After putting them on and standing up, I immediately noticed the “neutral heel”. I have become accustom to when wearing shoes my heels will be at least slightly higher than the rest of my foot. This is not the case with these shoes, and it is quite noticeable. When standing with my feet side by side it feels like I am leaning back slightly (almost like my heels are lower than the rest of my foot. The sensation is slight, and I am quite sure I will have no trouble getting used to it.

Two views

I have begun a “couch to 5K” training program and look forward to using these shoes for the training as well as for the 5k I run each spring. I also have been using running shoes in place of boots when hiking/backpacking when I can. Since I don’t have ankle problems, this allows me to greatly reduce the weight on my feet and as a result the energy I use while hiking. So far this has been very effective and assuming the weather cooperates (these shoes are not waterproof) will be using these shoes for hiking and backpacking in addition to running.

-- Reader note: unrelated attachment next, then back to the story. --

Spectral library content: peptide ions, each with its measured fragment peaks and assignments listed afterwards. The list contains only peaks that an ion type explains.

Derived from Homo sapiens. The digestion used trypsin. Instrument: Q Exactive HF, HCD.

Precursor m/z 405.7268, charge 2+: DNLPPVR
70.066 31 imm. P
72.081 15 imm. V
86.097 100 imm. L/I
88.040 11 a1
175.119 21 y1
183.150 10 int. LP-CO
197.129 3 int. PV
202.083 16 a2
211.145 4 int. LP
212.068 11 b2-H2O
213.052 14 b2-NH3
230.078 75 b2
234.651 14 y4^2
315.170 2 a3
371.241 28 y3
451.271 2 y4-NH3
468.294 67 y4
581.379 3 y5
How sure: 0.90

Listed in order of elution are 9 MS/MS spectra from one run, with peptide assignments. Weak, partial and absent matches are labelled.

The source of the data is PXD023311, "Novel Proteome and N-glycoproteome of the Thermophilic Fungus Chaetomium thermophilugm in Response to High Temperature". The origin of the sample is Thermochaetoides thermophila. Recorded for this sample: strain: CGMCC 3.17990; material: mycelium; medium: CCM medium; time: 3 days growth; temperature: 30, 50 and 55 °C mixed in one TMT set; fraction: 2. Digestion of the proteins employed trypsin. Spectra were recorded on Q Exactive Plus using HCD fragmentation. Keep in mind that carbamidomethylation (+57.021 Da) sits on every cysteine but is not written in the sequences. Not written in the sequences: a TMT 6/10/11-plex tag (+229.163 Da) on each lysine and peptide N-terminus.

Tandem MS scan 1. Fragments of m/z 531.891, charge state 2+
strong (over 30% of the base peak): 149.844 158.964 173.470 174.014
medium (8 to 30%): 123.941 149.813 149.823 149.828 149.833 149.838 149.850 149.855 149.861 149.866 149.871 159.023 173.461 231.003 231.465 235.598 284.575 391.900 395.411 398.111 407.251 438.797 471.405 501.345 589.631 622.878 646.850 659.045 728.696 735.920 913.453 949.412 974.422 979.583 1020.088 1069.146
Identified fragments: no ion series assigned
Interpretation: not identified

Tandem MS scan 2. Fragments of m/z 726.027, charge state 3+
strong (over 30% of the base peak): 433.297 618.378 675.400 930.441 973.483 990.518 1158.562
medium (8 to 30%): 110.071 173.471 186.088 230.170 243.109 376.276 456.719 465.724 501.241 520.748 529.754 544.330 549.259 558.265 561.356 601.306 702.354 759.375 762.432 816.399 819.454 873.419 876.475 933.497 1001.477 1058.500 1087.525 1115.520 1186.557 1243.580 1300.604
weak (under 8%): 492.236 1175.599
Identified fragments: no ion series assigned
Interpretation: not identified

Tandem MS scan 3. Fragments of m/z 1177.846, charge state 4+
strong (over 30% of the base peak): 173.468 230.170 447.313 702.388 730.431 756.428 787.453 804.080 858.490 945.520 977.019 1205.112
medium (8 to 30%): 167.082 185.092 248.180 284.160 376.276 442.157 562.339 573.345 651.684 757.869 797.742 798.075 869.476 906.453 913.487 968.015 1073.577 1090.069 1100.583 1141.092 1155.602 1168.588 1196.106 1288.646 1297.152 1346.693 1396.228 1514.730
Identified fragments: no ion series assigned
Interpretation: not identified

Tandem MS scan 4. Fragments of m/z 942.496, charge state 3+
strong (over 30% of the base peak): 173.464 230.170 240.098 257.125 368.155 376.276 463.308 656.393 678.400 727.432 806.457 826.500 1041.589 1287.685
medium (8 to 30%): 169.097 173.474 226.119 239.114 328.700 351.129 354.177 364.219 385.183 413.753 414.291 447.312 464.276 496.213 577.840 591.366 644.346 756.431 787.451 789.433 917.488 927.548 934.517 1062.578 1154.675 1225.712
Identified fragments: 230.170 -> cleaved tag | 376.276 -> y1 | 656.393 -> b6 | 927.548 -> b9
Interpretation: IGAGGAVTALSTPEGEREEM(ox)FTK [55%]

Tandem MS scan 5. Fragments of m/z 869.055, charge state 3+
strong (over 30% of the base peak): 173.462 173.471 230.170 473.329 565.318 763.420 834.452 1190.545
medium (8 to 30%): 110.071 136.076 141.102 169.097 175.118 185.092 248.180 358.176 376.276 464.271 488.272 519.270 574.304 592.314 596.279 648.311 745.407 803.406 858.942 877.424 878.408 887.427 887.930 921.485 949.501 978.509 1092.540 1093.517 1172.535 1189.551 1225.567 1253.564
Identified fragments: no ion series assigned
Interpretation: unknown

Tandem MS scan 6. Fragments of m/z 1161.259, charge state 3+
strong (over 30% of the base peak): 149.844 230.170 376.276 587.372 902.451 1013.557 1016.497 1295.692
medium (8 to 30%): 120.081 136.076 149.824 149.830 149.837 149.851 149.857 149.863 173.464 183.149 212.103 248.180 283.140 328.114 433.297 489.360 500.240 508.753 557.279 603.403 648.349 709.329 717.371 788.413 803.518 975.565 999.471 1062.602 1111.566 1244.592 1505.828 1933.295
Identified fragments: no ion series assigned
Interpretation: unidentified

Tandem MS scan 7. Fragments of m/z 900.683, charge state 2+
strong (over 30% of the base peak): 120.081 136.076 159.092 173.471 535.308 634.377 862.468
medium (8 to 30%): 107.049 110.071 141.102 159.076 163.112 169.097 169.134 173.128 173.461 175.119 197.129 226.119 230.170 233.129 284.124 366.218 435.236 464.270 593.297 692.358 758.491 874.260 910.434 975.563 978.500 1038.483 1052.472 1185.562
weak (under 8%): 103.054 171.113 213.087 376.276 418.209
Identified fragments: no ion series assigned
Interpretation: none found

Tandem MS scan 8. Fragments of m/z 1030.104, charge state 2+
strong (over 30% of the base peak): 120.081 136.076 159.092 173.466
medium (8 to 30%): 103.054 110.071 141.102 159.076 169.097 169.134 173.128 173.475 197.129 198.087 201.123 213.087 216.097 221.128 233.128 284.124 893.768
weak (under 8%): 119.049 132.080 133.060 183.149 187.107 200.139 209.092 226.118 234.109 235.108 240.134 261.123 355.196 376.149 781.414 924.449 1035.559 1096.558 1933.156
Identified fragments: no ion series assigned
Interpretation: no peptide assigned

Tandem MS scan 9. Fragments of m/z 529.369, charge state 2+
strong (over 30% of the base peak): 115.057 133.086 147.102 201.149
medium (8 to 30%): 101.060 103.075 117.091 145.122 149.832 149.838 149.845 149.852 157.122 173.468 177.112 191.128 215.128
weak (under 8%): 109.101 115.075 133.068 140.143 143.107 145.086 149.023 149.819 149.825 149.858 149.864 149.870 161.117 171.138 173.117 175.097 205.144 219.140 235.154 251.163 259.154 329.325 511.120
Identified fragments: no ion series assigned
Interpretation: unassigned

Dec 32 2010

Hiking in the snow During this phase of the review I have used the shoes to run on my treadmill (until I broke it) and on 5k training runs (using the 5k101.com Couch to 5k Pod casts), on my new elliptical (replaced my broken treadmill), a few trail runs, one 5k fun run, and one hike.